For many Asian Americans, eating Spam in America—wonderful though it is—can sometimes feel like an othering experience, bringing with it all of its complicated cultural associations. The greatest irony might be that the Minnesota-based Hormel product is an American foodstuff, born and bred. But when you’re 10, you don’t have the words yet to explain to your classmates the social and historical nuances of why Spam has a completely different reputation in your parents’ home country than it does in the States, and that, as an Asian American, it has the ability to transport you home wherever you are in the world. As Sunwoo said, “The reason we gravitate toward Spam so strongly is because we only eat it at home.” Home food is inherently more intimate, more private, and thus has more potential to be intricately riddled with secrecy, even shame.

When Bettina Makalintal, a food and culture writer at VICE, moved from the Philippines to Philadelphia at age 5, it took her a while to eat Spam publicly. But in the privacy of her home? “It always felt like a treat,” she said. “If my mom wanted to make something that was a little easier, a little less labor-intensive, it would be: rice, eggs, and canned meat. These were the times that we had Spam.” For Makalintal, the combination made sense: breakfast for dinner. Who wouldn’t want that? “In retrospect, I recognize that those were our bare-minimum meals,” she said, “something I ate at home and enjoyed. But in secret. I had a lot of white friends growing up in P.A. and none of them ate it. Or if they did, they didn’t talk about it. So it was something I privately enjoyed and didn’t talk about until I was, I don’t know, 19 or 20. That’s when I realized Spam was tied not just to Filipino culture, but also to other Asian cultures.”

This discovery of Spam’s ubiquity in other Asian-American households, including the shared stigma, was a turning point for Makalintal. By embracing Spam fully, she was able to reclaim not just one of her favorite childhood foods, but also parts of her identity. “I realized at that point in my life what Filipino-American food meant to me, i.e., Spam is something I really like, so why am I afraid to talk about that? Ever since then, I was more publicly appreciative of my Spam eating.”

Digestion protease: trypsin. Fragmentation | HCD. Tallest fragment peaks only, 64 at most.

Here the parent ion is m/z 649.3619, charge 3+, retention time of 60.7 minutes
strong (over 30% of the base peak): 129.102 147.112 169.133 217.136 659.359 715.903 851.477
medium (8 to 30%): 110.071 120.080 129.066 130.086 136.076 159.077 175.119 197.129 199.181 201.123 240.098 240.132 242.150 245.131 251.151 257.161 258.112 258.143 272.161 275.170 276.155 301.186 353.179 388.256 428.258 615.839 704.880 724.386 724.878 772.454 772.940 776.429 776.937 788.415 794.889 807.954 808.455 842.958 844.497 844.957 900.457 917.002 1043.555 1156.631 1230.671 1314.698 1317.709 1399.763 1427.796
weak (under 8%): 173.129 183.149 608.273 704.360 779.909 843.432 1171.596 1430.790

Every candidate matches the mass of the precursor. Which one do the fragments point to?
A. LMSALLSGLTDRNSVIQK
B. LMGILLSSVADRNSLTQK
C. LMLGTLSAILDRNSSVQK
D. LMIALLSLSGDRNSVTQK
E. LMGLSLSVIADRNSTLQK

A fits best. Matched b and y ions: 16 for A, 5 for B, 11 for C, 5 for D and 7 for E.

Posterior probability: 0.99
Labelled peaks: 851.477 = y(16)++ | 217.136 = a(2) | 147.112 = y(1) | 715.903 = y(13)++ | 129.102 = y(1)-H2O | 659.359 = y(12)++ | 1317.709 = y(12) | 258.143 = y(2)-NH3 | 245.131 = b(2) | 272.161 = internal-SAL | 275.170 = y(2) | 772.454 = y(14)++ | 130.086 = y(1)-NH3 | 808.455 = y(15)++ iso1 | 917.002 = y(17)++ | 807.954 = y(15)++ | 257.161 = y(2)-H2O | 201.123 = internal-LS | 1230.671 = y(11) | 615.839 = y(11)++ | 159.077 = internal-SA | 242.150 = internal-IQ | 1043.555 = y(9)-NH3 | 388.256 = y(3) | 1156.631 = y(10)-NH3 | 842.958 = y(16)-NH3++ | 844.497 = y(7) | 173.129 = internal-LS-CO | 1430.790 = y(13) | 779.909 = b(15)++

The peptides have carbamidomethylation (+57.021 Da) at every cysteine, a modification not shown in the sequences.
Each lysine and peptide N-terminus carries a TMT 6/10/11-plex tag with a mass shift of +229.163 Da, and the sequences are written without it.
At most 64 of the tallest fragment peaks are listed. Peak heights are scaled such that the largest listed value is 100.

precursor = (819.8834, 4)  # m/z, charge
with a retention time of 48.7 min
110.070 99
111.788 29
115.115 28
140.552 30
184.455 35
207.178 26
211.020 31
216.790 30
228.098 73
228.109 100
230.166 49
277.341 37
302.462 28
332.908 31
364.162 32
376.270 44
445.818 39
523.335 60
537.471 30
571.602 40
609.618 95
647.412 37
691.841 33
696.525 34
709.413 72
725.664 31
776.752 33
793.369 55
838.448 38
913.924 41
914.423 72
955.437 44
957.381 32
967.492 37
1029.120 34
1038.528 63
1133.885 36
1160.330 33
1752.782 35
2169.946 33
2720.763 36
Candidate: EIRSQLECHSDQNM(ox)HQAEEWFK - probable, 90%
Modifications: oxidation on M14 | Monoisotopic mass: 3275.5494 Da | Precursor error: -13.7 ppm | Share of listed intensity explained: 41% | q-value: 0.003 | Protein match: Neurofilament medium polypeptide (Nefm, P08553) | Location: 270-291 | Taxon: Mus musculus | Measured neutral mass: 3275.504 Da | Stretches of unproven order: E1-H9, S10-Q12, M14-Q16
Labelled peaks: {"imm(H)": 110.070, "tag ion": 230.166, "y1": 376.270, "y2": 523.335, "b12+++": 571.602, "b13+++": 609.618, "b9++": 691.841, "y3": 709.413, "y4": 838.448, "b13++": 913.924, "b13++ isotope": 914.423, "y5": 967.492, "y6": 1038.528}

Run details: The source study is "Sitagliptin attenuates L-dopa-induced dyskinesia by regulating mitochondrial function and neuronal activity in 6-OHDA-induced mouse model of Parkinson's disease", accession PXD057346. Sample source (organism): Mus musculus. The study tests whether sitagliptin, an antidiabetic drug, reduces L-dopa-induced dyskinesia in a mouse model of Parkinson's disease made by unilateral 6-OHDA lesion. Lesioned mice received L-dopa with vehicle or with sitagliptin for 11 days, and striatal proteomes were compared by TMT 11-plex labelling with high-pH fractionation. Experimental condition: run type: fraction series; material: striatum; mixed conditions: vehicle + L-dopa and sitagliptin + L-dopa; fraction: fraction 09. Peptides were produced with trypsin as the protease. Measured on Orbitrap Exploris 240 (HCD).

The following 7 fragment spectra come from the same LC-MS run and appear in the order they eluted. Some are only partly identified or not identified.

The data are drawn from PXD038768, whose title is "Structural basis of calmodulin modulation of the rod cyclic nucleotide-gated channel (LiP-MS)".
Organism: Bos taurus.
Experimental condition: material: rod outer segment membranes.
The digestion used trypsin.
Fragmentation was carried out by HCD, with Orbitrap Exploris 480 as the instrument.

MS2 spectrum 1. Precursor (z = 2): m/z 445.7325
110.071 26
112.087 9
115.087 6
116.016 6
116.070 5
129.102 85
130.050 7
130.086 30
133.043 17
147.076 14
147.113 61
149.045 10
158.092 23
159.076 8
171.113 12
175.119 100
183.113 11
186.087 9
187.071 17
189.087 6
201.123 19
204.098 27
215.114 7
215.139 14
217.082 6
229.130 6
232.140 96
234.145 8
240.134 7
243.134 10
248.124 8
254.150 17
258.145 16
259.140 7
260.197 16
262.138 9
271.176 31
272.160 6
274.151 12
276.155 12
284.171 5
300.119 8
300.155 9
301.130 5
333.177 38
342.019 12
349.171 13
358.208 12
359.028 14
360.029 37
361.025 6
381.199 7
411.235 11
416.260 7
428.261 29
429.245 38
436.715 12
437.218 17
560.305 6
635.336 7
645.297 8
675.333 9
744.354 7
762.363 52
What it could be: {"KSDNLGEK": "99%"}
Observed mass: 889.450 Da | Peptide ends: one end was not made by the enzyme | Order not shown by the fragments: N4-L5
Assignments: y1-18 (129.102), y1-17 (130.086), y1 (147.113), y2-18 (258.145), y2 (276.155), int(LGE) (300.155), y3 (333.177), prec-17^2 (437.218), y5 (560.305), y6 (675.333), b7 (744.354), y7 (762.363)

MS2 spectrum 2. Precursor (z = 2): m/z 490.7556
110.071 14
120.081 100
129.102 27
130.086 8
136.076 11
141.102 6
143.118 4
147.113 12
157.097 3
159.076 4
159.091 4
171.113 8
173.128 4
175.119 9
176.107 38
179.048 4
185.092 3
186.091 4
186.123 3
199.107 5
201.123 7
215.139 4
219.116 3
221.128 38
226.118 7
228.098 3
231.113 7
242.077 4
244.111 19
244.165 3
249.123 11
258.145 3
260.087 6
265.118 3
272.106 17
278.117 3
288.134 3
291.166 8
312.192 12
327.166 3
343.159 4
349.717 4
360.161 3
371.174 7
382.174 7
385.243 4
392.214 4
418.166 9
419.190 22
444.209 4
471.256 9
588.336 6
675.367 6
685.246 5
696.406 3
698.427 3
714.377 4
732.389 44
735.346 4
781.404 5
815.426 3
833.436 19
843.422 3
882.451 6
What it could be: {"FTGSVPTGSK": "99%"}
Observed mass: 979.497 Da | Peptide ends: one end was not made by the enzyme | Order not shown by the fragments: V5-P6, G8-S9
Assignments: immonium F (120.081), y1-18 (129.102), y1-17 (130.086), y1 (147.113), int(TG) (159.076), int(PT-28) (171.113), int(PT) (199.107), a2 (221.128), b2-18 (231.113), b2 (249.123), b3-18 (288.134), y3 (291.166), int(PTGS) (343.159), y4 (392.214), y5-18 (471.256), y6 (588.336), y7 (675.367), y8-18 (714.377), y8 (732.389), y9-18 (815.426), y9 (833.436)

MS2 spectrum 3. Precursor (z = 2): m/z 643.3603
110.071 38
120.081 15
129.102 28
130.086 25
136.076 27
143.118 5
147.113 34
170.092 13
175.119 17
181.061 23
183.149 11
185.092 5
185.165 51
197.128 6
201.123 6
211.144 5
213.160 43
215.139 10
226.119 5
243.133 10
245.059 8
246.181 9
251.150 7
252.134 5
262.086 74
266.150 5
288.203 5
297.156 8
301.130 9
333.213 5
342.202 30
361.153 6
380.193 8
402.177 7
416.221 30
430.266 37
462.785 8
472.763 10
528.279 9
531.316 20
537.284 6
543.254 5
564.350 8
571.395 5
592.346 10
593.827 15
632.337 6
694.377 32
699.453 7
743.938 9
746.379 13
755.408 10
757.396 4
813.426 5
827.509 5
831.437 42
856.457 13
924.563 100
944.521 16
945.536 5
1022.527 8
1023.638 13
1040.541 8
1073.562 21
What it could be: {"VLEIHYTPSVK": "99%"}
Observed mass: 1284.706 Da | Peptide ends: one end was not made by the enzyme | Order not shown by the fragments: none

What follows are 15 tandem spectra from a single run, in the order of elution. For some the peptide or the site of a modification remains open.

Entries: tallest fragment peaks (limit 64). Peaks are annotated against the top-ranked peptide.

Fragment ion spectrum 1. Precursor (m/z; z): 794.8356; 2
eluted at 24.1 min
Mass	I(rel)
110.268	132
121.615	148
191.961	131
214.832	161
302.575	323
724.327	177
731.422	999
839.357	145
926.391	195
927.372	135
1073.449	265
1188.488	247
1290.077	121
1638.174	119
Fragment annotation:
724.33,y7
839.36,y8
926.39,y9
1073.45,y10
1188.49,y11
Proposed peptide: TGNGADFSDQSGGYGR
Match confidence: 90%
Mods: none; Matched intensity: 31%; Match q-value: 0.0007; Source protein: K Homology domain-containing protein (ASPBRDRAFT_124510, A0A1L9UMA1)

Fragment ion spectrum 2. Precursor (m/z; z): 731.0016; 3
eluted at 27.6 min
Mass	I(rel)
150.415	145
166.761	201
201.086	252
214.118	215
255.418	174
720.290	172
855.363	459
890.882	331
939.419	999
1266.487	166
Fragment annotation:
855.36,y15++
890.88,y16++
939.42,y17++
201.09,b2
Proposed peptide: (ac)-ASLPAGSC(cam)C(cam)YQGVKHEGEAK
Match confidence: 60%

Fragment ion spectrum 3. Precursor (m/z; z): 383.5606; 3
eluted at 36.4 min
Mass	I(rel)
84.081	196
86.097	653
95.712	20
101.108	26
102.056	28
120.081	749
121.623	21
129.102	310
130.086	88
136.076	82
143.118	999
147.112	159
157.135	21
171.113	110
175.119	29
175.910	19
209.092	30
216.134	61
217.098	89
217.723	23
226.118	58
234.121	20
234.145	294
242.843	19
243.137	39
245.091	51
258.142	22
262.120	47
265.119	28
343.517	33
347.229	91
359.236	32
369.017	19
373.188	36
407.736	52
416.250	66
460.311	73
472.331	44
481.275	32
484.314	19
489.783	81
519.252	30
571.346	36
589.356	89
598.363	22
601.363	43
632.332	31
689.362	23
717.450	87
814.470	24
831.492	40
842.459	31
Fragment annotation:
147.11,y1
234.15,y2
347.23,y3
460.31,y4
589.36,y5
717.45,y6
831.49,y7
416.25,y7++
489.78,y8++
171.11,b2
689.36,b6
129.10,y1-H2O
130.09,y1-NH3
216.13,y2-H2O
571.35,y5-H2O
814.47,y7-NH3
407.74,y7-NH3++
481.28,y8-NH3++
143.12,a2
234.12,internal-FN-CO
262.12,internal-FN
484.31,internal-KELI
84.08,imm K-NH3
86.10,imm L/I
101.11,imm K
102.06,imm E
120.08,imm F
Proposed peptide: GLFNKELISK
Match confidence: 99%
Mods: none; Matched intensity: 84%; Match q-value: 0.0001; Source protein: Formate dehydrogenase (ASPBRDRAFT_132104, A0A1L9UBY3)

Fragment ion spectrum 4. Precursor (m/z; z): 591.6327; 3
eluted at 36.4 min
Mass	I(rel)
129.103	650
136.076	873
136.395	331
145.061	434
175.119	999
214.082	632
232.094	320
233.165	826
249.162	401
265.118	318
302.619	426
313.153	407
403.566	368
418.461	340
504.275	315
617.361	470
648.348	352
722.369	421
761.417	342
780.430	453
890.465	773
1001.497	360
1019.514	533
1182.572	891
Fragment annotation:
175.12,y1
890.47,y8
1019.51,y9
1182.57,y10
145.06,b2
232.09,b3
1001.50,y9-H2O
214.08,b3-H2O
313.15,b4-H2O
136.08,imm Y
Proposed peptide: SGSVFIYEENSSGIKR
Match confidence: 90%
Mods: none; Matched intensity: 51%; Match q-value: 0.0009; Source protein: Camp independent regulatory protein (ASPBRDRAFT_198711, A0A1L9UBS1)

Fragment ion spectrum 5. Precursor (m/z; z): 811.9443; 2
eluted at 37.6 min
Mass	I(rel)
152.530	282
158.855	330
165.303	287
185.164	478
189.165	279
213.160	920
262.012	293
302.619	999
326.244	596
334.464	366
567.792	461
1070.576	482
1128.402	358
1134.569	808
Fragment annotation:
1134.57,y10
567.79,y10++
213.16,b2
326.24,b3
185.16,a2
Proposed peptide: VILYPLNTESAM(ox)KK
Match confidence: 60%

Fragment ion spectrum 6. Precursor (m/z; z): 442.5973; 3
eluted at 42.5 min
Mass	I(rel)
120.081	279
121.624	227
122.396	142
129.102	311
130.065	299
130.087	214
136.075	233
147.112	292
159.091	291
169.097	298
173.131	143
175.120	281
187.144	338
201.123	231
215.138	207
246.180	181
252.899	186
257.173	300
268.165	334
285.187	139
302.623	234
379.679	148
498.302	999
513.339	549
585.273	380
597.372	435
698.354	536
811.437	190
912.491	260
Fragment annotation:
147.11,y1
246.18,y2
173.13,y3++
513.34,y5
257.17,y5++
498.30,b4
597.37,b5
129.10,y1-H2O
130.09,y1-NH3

Similarly, for the chef Jenny Dorsey, founder of nonprofit think tank Studio ATAO, Spam was for years something that made sense to cook and eat in the privacy of her home. “It was the non-perishable staple in our house,” she said. Her parents would buy whole cartons of Spam on sale at Costco. “Not only was it cheap and filling, but it also had that salty, porky flavor we loved. So whenever we weren’t able to get fresh pork, my mom would substitute it with Spam. She’d use it as the salt in her cooking, like in a congee. It was a way to save money and be economical, but not feel that you were hard up in any way.”

“Also,” she added, “it’s just so good with rice.” The first things Dorsey stocked up on at the genesis of the COVID pandemic in March were Spam and rice. They’re still in her pantry, all different flavors. “The regular one is best, of course.” With her stash, Dorsey makes a lot of rice dishes like Spam fried rice, kimchi fried rice with Spam, and Spam porridge. There’s a reason that rice, especially unadulterated steamed white rice, is such an ideal partner with the spiced ham product: It’s comfortingly bland, offering moments of relief from the salty, fatty pork. The two were meant for each other. If rice is a balm, then Spam is a stalwart, providing comfort for Dorsey during a time when she needs it most. “It feels nourishing,” she said. “Not just physically nourishing, but mentally nourishing, as well.”

Chef Lucas Sin, who contributed a recipe to The Ultimate Spam Cookbook (a branded release from Hormel that came out this year), remembers developing a taste for spiced ham as a latchkey kid and finding great comfort in it, as well. “The more time you’re left alone as a 12-year-old, the more you start developing an awareness of how to prepare these items in a good way,” he said. “Noodles al dente, taken out at just the right moment. A crispy, rendered side of Spam. I remember that being a pivotal moment for me, when I engaged with food for the first time in a thoughtful way. When I realized that, hey, you can be thoughtful about how you’re cooking for yourself.”

Sin suggests the same for adults: Cut those scallions on the bias. Garnish that plate for yourself. If anything, it’s even more important that you pay attention to these details when it’s just you, yourself, and Spam. “My ideal meal,” he said, “on the rare occasion, before I started cooking seriously was Nissin Demae Iccho instant noodles from Hong Kong, some scrambled eggs, and a pan-seared slab of Spam.” The reason it works, he said, is the high gelatin content, not unlike what happens when you smash a burger. While you’re melting that gelatin, getting as much Maillard as you can, the pork crisps up and the salty-sweet flavor of the meat is brought out by that heat. “It’s the perfect product in that way,” he said.

Behind every slice of Spam is an American immigrant story.

Photo by Jaime Sunwoo

A newfound sense of pride in Spam buoys this younger generation of cooks. For many in the Asian-American diaspora, openly loving the canned meat product means openly loving one’s culture, history, and skin, as well. There’s indelible comfort to be found in knowing that you’re not alone in this shared journey toward self-acceptance.

One of the richest aspects of Sunwoo’s Specially Processed workshops is the “Submit a Story” feature on her website, where participants can hive-mind their own Spam thoughts and recipes, and see their experiences live among a sea of others who have gone through similar things, especially as children of immigrants. In many ways, Spam is what the food critic Soleil Ho defines as assimilation food, or “food that’s made to close the gap between homes: a critical need when one lives in exile.”

As Choi told me at the start of my reporting, as we both headed into what would become the longest exile of our lives: Spam is the ultimate loner food.


Did you grow up with Spam? Let us know in the comments.